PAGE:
January 7, 2022

Life After the Life Blog Series, Part 2


I want you to ask yourself: Do I feel guilty saying ‘No’ to something I don’t want to do? Do I have trouble making eye-contact during a conversation? Can I ask for help when I need it and expect not to have to give anything in return? When I travel, do I lock my hotel door? 

These are just a few of the things that I needed to relearn once I was out of the life. In the life, choices were made for me and the freedom to speak about what I needed wasn’t an option. So, knowing that it was okay to say ‘No’ to something that I didn’t want to do, seemed like a foreign concept and a right that I never had. 

For example, I work in a hospital and I would always get asked to stay pasted my assigned hours or come in on my day off. I always said ‘Yes,’ to the point where I was exhausted. I was saying ‘Yes’ because it had been ingrained in me that saying ‘No’ would get me hurt. Now, each day, I must remind myself  that I am no longer in danger and must ask, “Is this something I really want to do?” This is something I still struggle with, but that more successful times I have, the easier it becomes.

While in the life, avoiding eye-contact was a must, but in the real world you are expected to make direct eye-contact when having conversations to show that you are engaged. This was something that I was not at all use to but needed to learn rather quickly. Think about it. Try having a conversation with a person not making eye-contact with you. It is rather awkward, isn’t it? It’s a very simple but important skill to have, and one that I needed to retrain my brain to know that making eye-contact was no longer a threat to my safety.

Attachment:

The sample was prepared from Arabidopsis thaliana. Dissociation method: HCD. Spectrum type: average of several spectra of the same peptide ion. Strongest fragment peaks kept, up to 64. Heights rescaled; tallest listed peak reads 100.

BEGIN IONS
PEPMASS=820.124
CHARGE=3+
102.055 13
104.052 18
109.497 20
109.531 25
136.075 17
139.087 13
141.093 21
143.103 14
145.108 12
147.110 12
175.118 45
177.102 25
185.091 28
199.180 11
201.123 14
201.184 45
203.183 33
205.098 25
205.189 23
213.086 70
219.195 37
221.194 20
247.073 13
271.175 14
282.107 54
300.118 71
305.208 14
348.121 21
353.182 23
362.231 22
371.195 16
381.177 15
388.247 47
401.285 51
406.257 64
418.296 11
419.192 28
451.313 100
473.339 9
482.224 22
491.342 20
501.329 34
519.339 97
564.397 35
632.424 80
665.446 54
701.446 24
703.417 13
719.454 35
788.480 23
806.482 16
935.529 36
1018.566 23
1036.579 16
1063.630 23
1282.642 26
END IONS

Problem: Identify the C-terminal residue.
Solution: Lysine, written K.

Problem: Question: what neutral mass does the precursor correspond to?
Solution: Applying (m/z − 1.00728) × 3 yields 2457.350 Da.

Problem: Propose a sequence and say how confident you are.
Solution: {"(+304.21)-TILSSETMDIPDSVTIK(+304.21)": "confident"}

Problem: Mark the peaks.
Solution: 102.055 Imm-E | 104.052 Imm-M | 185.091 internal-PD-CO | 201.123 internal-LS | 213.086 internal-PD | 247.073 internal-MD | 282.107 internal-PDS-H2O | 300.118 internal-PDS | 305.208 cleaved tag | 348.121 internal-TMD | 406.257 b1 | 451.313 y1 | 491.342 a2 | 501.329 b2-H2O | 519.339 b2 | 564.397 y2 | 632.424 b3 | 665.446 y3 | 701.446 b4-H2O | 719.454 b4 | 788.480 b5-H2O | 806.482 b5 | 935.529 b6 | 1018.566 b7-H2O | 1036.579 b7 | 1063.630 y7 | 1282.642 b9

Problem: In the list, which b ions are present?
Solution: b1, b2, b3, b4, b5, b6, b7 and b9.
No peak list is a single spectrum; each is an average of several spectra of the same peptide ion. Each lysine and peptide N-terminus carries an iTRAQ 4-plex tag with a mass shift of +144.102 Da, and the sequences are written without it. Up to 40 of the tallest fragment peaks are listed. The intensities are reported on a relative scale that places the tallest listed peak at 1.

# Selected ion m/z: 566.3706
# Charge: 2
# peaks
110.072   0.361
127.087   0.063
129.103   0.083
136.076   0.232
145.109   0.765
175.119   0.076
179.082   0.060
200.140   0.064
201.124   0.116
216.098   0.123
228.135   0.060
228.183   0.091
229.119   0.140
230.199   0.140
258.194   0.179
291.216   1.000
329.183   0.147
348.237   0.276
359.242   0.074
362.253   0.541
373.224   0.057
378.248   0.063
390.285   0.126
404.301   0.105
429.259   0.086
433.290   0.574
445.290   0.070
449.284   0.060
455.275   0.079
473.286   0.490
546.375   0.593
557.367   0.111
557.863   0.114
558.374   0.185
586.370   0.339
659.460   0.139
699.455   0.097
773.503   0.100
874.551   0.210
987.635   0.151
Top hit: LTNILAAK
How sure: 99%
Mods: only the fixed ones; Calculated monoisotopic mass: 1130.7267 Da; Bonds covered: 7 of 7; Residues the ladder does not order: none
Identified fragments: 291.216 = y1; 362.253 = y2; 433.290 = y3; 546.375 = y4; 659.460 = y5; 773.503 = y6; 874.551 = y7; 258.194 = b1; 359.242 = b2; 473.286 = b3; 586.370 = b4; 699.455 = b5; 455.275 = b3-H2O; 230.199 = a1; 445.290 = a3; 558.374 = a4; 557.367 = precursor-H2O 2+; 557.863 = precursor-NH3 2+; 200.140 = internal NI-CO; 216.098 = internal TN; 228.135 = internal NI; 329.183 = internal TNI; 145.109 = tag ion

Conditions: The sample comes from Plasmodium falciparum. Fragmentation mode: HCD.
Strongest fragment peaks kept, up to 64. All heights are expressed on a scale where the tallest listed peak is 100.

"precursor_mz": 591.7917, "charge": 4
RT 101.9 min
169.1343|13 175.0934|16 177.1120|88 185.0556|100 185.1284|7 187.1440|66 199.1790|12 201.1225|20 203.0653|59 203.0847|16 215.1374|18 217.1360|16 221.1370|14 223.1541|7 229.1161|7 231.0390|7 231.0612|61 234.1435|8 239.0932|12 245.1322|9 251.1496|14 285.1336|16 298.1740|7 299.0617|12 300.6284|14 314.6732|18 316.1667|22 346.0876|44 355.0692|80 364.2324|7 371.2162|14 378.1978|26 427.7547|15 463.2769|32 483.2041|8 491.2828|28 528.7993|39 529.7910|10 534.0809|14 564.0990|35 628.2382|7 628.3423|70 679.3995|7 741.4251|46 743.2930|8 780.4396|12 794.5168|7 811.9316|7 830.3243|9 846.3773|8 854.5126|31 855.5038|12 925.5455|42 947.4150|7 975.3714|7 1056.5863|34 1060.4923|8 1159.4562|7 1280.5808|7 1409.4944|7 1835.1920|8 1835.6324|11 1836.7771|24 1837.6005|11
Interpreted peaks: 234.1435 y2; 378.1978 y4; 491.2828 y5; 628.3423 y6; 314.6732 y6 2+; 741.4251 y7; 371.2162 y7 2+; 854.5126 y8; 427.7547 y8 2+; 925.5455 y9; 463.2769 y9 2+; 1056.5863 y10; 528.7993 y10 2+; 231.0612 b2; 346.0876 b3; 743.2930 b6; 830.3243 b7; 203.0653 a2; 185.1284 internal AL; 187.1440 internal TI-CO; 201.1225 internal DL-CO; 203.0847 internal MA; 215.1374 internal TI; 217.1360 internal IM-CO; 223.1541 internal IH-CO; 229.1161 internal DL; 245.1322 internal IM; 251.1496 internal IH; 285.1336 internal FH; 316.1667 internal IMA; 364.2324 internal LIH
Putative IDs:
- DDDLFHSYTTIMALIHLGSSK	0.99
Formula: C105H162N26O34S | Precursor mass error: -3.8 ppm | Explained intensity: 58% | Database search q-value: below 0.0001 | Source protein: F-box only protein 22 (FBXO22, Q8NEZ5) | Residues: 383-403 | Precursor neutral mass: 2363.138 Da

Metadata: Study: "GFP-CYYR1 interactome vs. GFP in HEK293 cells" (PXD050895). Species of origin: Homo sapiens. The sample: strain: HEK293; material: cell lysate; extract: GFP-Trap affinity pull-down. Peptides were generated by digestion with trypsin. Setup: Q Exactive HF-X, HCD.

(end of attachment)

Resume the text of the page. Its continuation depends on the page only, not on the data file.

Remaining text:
To this day asking for help is never easy. Fresh out of the life, when help was being offered and I was not expected to do anything in return, this was something that was extremely hard for me to grasp. I had believed that nothing was given without an expectation. But through the love and support of Reset180, I quickly learned that that simply wasn’t true. 

And my final question: Do you lock your hotel door? Seems like a rather silly question, right? You want to keep people from coming into your room, but I never wanted to be stuck fumbling trying to get the door unlocked if I needed to escape quickly. I would rather someone walk in the door, than not be able to get out if need be. 

These are the things that still go through my mind as I try to navigate everyday life. I see the world in a different way because of my experiences. It is frustrating at times and can be a bit discouraging, but knowing where I am today compared to where I was, I will continue to do everything I need to do to never be in that place again. Even four years later, I still have a lot of bad days, a lot of days I question my worth, but the good days, the days I feel strong and the days I feel like a true survivor, are starting to outweigh the others. 

In my next blog, I will be talking about the aftermath of trafficking that you don’t seem to hear too much about, the symptoms I deal with day-to-day, and what my recovery progression has been like. 

Thank you so much for reading! You are an amazing person, keep being you. 



*Survivor name and photos may be changed for their protection.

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